The social dimension of the climate justice agenda can be looked at from two different perspectives. On the one hand, one can start from the climate justice agenda and show that poor people and especially poor people in the global South are the first victims of climate change. The poor rightly demand, then, compensation and remedial action. This perspective will require other economic and environmental policies in order to alleviate the climate impact. On the other hand, one can take the perspective of the social justice agenda, and see in what ways it will have to be changed in order to take into account the protection and the demands of the victims of climate injustice. This perspective requires the re-definition and re-conceptualization of the social dimension and more particularly of social protection.

In this contribution, I want to focus on this second dimension, since the first one is amply documented already, while the second one remains under-researched. I want to examine the necessary links between climate justice and social justice and I want to argue that both cannot be delinked from economic justice and have to be looked at as transformative processes. Hence, this article has to be seen as a first attempt to provide some elements for a re-designed social justice agenda and a re-conceptualization of social protection.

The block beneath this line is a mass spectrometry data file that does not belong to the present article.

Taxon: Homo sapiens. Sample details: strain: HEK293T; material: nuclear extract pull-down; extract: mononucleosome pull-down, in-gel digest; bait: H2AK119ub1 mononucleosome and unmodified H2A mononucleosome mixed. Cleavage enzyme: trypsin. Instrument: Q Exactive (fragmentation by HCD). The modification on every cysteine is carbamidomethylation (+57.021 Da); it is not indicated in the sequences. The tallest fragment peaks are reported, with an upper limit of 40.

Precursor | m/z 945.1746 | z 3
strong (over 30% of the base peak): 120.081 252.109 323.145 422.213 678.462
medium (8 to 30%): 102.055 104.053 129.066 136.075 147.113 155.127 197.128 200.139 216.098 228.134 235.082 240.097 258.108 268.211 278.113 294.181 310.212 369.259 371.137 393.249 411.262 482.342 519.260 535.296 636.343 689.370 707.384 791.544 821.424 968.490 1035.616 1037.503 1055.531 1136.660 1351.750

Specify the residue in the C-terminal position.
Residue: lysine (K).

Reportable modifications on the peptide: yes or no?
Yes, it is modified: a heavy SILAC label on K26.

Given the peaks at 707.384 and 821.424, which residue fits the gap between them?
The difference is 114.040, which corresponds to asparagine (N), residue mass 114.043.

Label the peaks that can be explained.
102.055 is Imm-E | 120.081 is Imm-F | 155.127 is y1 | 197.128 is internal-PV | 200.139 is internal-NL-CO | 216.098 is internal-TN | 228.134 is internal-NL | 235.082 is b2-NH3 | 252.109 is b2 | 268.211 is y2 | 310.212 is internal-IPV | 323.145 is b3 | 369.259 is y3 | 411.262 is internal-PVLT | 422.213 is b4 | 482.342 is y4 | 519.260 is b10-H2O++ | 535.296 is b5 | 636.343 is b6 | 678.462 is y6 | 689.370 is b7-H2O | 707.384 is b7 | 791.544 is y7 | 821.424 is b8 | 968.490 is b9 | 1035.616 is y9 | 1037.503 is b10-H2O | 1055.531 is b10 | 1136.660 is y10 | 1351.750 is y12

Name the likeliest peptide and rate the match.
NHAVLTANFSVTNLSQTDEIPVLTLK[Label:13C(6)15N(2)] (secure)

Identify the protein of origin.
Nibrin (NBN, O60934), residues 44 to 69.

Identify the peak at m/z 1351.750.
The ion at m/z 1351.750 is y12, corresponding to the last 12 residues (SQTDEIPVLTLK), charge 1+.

Internationally, social protection has been reduced to poverty reduction since 1990. These policies are failing though this is only one reason why we should again broaden the agenda. Taking into account the climate justice agenda will mean we have to think of universalism, of collective and solidarity rights and of material and immaterial needs. The new social protection agenda will be about bread and roses. It will be about the common good and about the production and re-production of social life.

On the consequences of climate change